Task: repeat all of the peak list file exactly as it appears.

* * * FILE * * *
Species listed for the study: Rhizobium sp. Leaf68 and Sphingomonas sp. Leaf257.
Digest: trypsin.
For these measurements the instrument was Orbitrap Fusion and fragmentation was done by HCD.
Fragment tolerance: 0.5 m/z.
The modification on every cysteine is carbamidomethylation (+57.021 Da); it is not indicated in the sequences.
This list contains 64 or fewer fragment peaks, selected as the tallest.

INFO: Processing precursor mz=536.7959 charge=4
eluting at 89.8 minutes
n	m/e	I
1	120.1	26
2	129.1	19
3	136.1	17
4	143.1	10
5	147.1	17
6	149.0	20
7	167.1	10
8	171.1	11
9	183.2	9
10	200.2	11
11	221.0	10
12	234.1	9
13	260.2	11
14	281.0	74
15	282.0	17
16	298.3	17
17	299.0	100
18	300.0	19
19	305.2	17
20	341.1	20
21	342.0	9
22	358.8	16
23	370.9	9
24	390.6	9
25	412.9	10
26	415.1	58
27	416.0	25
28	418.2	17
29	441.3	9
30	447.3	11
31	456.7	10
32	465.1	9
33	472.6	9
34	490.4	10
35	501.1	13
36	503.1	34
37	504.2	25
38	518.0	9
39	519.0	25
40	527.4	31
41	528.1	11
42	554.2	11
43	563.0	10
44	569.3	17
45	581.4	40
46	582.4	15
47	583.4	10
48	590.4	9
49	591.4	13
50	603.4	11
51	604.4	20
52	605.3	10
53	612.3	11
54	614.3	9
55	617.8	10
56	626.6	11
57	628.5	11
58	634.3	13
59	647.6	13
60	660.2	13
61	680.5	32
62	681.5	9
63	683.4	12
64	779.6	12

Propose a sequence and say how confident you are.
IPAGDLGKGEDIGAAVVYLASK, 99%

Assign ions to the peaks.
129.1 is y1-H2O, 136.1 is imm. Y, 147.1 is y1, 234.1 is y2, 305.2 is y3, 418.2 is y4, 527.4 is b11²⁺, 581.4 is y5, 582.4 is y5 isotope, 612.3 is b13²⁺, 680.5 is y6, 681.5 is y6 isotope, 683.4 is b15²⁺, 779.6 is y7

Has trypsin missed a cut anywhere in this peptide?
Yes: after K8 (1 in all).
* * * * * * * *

Species listed for the study: Rhizobium sp. Leaf68 and Sphingomonas sp. Leaf257.
Digest: trypsin.
For these measurements the instrument was Orbitrap Fusion and fragmentation was done by HCD.
Fragment tolerance: 0.5 m/z.
The modification on every cysteine is carbamidomethylation (+57.021 Da); it is not indicated in the sequences.
This list contains 64 or fewer fragment peaks, selected as the tallest.

INFO: Processing precursor mz=536.7959 charge=4
eluting at 89.8 minutes
n	m/e	I
1	120.1	26
2	129.1	19
3	136.1	17
4	143.1	10
5	147.1	17
6	149.0	20
7	167.1	10
8	171.1	11
9	183.2	9
10	200.2	11
11	221.0	10
12	234.1	9
13	260.2	11
14	281.0	74
15	282.0	17
16	298.3	17
17	299.0	100
18	300.0	19
19	305.2	17
20	341.1	20
21	342.0	9
22	358.8	16
23	370.9	9
24	390.6	9
25	412.9	10
26	415.1	58
27	416.0	25
28	418.2	17
29	441.3	9
30	447.3	11
31	456.7	10
32	465.1	9
33	472.6	9
34	490.4	10
35	501.1	13
36	503.1	34
37	504.2	25
38	518.0	9
39	519.0	25
40	527.4	31
41	528.1	11
42	554.2	11
43	563.0	10
44	569.3	17
45	581.4	40
46	582.4	15
47	583.4	10
48	590.4	9
49	591.4	13
50	603.4	11
51	604.4	20
52	605.3	10
53	612.3	11
54	614.3	9
55	617.8	10
56	626.6	11
57	628.5	11
58	634.3	13
59	647.6	13
60	660.2	13
61	680.5	32
62	681.5	9
63	683.4	12
64	779.6	12

Propose a sequence and say how confident you are.
IPAGDLGKGEDIGAAVVYLASK, 99%

Assign ions to the peaks.
129.1 is y1-H2O, 136.1 is imm. Y, 147.1 is y1, 234.1 is y2, 305.2 is y3, 418.2 is y4, 527.4 is b11²⁺, 581.4 is y5, 582.4 is y5 isotope, 612.3 is b13²⁺, 680.5 is y6, 681.5 is y6 isotope, 683.4 is b15²⁺, 779.6 is y7

Has trypsin missed a cut anywhere in this peptide?
Yes: after K8 (1 in all).